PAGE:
We were given some free time to walk about, so Marie Hélène and I headed towards the Rimac river with its rock bridge and the remains of a colonial market before we entered the 15th century Church of Santo Domingo, where a mass would soon be held before we joined the group again, so as to continue "exploring" the city.
We stopped at the "Desamparados" Station named after the church of Nuestra Señora de los Desamparados, which has been adapted to an exhibition hall now.
Fairly close to it there was Parque de la Muralla, whose restored 300 metre wall remains we had the possibility to see, as well as a small on-site Museum displaying pieces and artefacts found during the excavation process.
We then walked towards the Convent of San Francisco, considered one of the best preserved colonial churches in Lima, located just one block Northeast from the Plaza Mayor, which has been added to the UNESCO World Heritage list.
The 17th century porch, a high example of Spanish Baroque style was really impressive with its stone filigree-like work dressing the thick yellow walls.
I managed to take two photos of its interior until I was stopped by a vilgilant once I didn't realise they were forbidden (like in most churches we came across).
We drove through the extremelly dense city traffic up to the National Museum of Archeology, Anthropology and History located in the Pueblo Libre district.
Despite going through some reconstruction works (not allowing one's access to the History, Human remains and organic galleries) it still provided us with an insight into part of the history of human occupation in what is now Peru.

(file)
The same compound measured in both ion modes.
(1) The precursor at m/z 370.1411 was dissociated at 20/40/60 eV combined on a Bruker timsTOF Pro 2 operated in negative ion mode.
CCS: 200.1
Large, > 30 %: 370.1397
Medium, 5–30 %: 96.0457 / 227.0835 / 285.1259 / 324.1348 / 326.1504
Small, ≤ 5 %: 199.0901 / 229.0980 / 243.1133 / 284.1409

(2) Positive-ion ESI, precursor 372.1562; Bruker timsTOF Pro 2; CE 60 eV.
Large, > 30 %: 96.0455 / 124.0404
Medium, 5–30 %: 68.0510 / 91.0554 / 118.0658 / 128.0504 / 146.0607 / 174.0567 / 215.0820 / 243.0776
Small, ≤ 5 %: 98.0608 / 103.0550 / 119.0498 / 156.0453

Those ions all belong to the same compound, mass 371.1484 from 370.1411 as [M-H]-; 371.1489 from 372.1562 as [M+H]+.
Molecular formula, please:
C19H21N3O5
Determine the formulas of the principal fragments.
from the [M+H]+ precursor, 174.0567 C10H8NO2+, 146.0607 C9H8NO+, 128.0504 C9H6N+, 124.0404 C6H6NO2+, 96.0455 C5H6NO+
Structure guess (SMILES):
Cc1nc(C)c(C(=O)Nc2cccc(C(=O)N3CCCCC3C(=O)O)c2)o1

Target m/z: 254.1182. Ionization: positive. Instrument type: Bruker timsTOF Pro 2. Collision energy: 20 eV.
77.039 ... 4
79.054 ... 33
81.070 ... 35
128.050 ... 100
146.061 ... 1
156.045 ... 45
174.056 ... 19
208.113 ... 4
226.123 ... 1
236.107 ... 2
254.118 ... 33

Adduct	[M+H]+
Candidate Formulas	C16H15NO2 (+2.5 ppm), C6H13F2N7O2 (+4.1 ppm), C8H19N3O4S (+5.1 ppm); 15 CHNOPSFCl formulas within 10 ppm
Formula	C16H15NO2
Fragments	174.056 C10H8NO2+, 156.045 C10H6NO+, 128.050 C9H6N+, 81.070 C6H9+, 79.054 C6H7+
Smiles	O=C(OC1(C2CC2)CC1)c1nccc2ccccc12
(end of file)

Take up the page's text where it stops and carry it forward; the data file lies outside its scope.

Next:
It was clear from the beginning that it would be difficult to follow the guide's thorough explanation and be able to absorb such a wide amount of information regarding the diverse migrating peoples, particularly because the Museum houses a numerous quantity of archaeological pieces and artefacts from different areas of Peru and every period of the country's cultural history with objects dating back to 12.000 B.C.
I was particularly enthusiastic with the Ceramics department displaying 65.000 pieces from the Chavin, Paracas, Pukara, Nazca, Moche, Lima, Tiwanaku, Wari, Lambayeque, Chincha, Chimu, Chankay and Inca culture.
I couldn't help photographing some of those, though I wish we had had time to photograph many more.
The Venus from Curayacu (left). Salinar (300 B.C. - 100 A.D.) - transition between the Cupisnique and Moche from the Northern region - said to have marked the first representation pertaining to the pre- Hispanic period (right).
Vicus (200 B.C. - 800 A.D. ), whose upper Piura river society had the peculiarity of having been tied to the upper Andes (Equator) and Central Andes (Peru) - to be seen on the right, left and underneath.
Two different perspectives from a the same cup pertaining to the Wari culture.
Late Ychsma (left).
Chimu Inca (right).
We had our first Peruvian lunch, which though fairly late was really worth it. If all the other meals would be half as good as this one, then we would all be looking forward to them.
It does take time to get used to foreign cuisine sometimes, but I don't know whether it was the Pisco drink, the corn "entrées" or the fact that we were feeling tired and hungry that added up to the whole thing, but we all enjoyed the meal.
We slowly drove back to the hotel, once the traffic was really jammed, to finally get hold of our rooms, as in the morning we had not had the chance to check in, though not much time was left to do anything but get ourselves a good warm shower after such a long day (almost two days since we had left Paris) and get down to have yet another dinner surprise at the hotel restaurant (some really good "empanadas") and a well deserved night sleep.